Fast forward a year and I heard Horace Dediu talking about electric bikes on the Critical Path podcast. It struck me that an electric bike would speed up my bike commute, let me forgo the extra showers — no more breaking a sweat on Seattle hills — and leave me enough time and energy to satisfy my running habit.

Over the Presidents’ Day weekend, I decided to stop by a local electric bike shop and take a test ride. The staff at Seattle Electric Bike knows how to make a sale. For my test ride they picked out a couple of likely bikes and rode along with me on a little tour of the neighborhood. Once I was comfortable with operating the bike, they took me to the base of one of the steepest hills nearby and had me ride up it. This is a hill that’s a workout to walk up, let alone bike. With electric assist, it was pure joy biking up the hill. I had to laugh out loud at how much fun it was. I knew I was hooked.

I did some due diligence and test rode four different bikes from two different shops. I made sure to ride the Stromer that Horace favors, though it felt awkward to me. Ultimately I decided on the bike that I’d ridden first, the Felt Sport E 85-HP.

Clyde the Glide

Clyde the Glide, as dubbed by Christina

This bike feels almost exactly like the Marin Sausalito hybrid I’ve been riding for twenty years. The stiff aluminum frame goes exactly where I tell it to. It also telegraphs every bump in the road, but I’m used to that and appreciate the sense of control. That said, a suspension seat post is likely to be on my Christmas wish list.

The electric assist on the Felt is a mid-engine Bosch drive. This drive senses the amount of torque the rider is applying and multiplies it. There are five settings ranging from a 40% boost in Eco all the way to 240% in Turbo. There’s no separate throttle; you have to pedal to move. The trade-off is that, unlike throttled e-bikes that are capped at 20 mph, a torque-assist e-bike is road legal with assist up to 28 mph. In practice, I’m able to climb the biggest hills on my commute at 20 mph without straining and can easily sustain 25+ mph on the flats. I get 25-30 miles on a charge, enough for a couple of days of commuting plus errands. The battery pops off the bike with the turn of a key, so I can bring it in the house to charge. A full charge takes about 3 hours and costs pennies with the Northwest’s cheap hydro power.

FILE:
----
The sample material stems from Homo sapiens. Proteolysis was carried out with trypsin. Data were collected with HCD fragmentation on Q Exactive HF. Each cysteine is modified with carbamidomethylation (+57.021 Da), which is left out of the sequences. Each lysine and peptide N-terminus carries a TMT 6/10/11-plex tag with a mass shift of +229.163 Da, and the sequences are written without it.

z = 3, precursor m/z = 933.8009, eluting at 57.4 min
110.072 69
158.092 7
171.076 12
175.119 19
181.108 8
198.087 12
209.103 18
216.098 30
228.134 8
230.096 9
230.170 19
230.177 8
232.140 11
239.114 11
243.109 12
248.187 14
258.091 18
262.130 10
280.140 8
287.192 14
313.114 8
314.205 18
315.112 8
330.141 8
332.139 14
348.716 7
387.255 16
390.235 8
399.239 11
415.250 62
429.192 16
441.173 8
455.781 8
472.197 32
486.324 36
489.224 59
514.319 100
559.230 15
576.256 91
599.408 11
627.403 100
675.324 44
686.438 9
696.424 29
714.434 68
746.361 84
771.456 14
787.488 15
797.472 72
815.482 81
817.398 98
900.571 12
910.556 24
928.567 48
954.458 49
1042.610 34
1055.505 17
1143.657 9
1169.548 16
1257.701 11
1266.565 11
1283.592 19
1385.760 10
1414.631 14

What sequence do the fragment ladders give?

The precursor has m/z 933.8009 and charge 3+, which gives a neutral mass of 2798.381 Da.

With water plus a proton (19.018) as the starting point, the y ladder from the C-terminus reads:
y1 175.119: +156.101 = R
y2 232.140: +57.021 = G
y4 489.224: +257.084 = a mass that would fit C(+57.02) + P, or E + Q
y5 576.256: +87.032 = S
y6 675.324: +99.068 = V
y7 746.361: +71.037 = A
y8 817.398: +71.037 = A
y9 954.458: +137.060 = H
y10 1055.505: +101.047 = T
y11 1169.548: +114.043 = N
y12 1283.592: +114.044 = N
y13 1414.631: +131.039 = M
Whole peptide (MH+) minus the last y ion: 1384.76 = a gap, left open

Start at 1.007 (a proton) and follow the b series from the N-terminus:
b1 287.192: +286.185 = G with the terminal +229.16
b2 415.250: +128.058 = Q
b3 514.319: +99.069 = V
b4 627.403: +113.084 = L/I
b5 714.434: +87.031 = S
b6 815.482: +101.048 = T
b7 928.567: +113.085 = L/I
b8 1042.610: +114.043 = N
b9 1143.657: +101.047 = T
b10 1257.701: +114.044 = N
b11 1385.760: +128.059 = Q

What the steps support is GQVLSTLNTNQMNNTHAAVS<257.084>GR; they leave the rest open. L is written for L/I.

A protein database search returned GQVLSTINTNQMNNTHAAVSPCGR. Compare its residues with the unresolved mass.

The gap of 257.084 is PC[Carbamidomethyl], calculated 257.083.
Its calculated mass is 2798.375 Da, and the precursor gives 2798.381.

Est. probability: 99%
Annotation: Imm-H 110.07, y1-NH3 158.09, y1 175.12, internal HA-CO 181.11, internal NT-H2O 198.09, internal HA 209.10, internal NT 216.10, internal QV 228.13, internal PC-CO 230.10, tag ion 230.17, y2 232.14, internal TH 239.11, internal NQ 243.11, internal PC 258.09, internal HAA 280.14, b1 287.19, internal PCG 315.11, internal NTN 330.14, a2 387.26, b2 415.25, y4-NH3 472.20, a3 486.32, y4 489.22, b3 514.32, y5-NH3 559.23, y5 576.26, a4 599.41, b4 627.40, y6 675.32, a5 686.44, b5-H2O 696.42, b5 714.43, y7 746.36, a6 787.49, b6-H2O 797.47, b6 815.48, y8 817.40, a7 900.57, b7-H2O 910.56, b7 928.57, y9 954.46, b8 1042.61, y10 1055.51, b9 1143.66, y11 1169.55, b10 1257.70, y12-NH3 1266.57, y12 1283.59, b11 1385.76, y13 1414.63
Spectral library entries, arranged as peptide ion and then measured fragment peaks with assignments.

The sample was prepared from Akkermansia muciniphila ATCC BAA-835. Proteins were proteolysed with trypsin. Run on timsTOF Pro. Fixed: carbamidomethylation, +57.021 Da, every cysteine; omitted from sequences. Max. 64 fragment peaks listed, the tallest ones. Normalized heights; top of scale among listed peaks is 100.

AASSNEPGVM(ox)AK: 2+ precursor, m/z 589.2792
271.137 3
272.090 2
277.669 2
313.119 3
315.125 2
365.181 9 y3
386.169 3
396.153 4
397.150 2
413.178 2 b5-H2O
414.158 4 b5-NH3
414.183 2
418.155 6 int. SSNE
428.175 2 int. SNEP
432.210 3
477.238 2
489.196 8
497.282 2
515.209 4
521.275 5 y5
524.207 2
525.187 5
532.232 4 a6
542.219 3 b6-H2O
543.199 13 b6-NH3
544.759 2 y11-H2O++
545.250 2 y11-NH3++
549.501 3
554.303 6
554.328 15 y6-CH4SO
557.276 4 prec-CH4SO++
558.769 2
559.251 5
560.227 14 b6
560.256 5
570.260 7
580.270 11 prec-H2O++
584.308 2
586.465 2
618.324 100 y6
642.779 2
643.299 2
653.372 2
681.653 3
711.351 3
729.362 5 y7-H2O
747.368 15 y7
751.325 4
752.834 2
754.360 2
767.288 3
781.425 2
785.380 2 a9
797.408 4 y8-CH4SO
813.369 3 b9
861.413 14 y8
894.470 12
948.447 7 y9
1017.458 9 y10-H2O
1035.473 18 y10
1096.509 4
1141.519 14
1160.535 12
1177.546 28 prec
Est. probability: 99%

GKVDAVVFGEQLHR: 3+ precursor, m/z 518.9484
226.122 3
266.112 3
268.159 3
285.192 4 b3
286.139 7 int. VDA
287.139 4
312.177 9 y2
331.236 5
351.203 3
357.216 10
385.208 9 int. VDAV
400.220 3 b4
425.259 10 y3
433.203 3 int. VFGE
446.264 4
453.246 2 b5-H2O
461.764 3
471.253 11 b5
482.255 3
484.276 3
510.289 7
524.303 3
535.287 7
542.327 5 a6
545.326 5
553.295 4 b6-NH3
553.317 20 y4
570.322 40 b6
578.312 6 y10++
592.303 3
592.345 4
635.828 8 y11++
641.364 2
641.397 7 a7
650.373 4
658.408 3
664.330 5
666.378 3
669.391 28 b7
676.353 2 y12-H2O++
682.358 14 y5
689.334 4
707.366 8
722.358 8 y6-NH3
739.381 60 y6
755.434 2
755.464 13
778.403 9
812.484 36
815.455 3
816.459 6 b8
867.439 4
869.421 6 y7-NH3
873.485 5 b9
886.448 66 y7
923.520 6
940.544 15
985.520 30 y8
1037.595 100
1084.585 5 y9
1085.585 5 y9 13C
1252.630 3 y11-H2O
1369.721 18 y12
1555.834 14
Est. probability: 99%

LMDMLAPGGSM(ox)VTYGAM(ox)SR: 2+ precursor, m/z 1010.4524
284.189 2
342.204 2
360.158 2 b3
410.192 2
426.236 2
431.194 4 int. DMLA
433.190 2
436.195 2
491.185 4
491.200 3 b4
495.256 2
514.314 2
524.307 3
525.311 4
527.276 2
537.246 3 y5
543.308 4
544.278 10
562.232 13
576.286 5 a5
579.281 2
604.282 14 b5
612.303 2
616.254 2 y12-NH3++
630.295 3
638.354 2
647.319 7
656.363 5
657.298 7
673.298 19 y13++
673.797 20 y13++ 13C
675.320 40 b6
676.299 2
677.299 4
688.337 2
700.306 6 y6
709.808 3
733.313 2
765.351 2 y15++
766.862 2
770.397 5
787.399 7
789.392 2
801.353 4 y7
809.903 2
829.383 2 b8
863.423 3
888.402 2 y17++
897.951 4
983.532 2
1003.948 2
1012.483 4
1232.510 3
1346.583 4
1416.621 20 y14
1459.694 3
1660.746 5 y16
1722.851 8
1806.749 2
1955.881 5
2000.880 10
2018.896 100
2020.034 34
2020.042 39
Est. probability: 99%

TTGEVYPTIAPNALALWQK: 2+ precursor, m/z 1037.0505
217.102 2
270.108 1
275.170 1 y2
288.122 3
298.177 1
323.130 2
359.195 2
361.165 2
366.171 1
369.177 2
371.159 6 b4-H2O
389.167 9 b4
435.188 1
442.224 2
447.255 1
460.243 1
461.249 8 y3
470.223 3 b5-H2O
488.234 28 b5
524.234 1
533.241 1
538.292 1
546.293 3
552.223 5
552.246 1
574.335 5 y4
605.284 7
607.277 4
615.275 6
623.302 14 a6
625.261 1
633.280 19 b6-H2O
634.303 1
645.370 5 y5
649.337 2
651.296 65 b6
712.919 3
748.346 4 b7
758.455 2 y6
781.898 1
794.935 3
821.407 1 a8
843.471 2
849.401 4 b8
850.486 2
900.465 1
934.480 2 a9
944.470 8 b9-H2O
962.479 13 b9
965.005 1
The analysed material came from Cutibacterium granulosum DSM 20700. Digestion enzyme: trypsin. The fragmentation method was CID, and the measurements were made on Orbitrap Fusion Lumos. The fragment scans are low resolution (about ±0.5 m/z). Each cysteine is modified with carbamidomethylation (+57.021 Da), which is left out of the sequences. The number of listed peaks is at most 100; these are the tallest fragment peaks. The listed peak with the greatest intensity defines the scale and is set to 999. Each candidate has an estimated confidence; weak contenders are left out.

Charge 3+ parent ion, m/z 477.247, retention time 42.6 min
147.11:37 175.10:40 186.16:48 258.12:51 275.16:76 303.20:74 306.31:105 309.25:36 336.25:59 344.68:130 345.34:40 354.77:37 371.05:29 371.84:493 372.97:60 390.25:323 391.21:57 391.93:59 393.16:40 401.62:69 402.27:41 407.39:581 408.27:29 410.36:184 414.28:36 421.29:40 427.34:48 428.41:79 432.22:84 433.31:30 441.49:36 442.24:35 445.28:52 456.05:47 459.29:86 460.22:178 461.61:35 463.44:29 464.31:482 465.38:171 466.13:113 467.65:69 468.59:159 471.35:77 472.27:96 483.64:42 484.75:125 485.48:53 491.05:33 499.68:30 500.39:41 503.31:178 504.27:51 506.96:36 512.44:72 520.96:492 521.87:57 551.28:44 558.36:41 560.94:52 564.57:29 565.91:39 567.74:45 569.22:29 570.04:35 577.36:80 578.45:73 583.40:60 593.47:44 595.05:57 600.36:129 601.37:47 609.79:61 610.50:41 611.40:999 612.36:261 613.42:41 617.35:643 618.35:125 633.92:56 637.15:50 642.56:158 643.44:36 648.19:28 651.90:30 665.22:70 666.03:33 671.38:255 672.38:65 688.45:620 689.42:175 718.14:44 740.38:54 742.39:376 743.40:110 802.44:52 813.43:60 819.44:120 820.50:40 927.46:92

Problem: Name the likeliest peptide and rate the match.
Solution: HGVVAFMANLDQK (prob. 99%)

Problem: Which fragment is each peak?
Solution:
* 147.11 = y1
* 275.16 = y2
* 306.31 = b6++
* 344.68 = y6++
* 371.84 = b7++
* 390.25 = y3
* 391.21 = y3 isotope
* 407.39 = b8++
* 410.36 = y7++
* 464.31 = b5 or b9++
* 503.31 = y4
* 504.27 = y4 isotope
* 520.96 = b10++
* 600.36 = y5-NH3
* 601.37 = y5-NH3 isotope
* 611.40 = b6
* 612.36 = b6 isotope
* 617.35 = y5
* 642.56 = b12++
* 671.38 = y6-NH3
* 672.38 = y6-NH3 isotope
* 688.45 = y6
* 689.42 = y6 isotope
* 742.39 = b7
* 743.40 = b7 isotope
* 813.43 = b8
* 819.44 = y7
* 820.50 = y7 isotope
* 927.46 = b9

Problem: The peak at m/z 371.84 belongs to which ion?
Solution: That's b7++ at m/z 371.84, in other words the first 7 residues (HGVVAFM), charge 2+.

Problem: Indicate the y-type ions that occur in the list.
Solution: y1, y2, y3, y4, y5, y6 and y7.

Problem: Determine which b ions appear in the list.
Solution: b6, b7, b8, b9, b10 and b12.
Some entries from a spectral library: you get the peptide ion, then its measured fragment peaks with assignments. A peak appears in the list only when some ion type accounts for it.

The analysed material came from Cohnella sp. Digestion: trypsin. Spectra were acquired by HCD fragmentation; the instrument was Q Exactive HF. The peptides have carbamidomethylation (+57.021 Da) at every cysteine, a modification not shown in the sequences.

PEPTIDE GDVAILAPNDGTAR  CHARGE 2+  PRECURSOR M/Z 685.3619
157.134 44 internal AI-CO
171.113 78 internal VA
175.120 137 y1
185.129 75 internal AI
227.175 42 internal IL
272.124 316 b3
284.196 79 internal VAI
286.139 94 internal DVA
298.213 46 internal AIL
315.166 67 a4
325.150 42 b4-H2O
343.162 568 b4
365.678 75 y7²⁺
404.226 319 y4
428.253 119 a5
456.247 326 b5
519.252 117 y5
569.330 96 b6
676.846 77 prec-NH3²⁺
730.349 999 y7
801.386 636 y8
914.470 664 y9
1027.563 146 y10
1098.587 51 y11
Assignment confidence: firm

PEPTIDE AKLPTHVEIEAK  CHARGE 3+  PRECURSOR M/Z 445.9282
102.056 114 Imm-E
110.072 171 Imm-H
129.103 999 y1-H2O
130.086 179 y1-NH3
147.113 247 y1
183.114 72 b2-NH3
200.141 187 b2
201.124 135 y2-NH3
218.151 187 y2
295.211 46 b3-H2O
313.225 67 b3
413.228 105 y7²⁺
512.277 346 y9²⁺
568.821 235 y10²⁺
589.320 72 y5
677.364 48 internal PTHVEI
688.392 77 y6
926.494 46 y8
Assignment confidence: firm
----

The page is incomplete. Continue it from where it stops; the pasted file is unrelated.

I figure the bike will pay for itself in 18 months based on savings in parking, gas, and ReachNow rentals (when Lisa needs our car). Of course, that’s dependent on me actually sticking with it. After two weeks, that’s looking like a good bet. I’ve driven our car just twice since getting the bike. Once to go skiing in the mountains and once when we had snow on the ground in the city.

And there’s a bonus. I’m actually enjoying my commute again. Instead of sitting in stop-and-go traffic on 99 for 15–45 minutes each way, I have a consistent 25 minute commute that’s fun. I’ve actually started getting to work earlier because I’m so eager to hop on the bike in the morning. Geeky? Yes, but at my age I’ve learned to accept that.

Complete and Await Reply Script, Version 1.2

January 22, 2017

Via email, Rachel Hopkin shared a cool feature request for my Complete and Await Reply script. Now the script can automatically set a defer date on the follow-up tasks it creates. If you run OmniFocus from the Forecast perspective, this is a great way to clear an item from today’s list after you’ve reminded someone about it.

This feature is off by default, but it’s easy to enable. See the instructions on the download page.

Share and enjoy!

Finder and Terminal are Friends

January 10, 2017

As developers, we tend to spend a lot of time typing in Terminal windows. Even so, I often find it more helpful to browse directories and files in Finder. I have three little hacks that simplify moving between the two modes.


The first hack is a shell function that logs the path of the directory shown by the front-most Finder window.

# pwdf: echoes path of front-most window of Finder
pwdf ()
   currFolderPath=$( /usr/bin/osascript <<"   EOT"
       tell application "Finder"
               set currFolder to (folder of the front window as alias)
           on error
               set currFolder to (path to desktop folder as alias)
           end try
           POSIX path of currFolder
       end tell
   echo "$currFolderPath"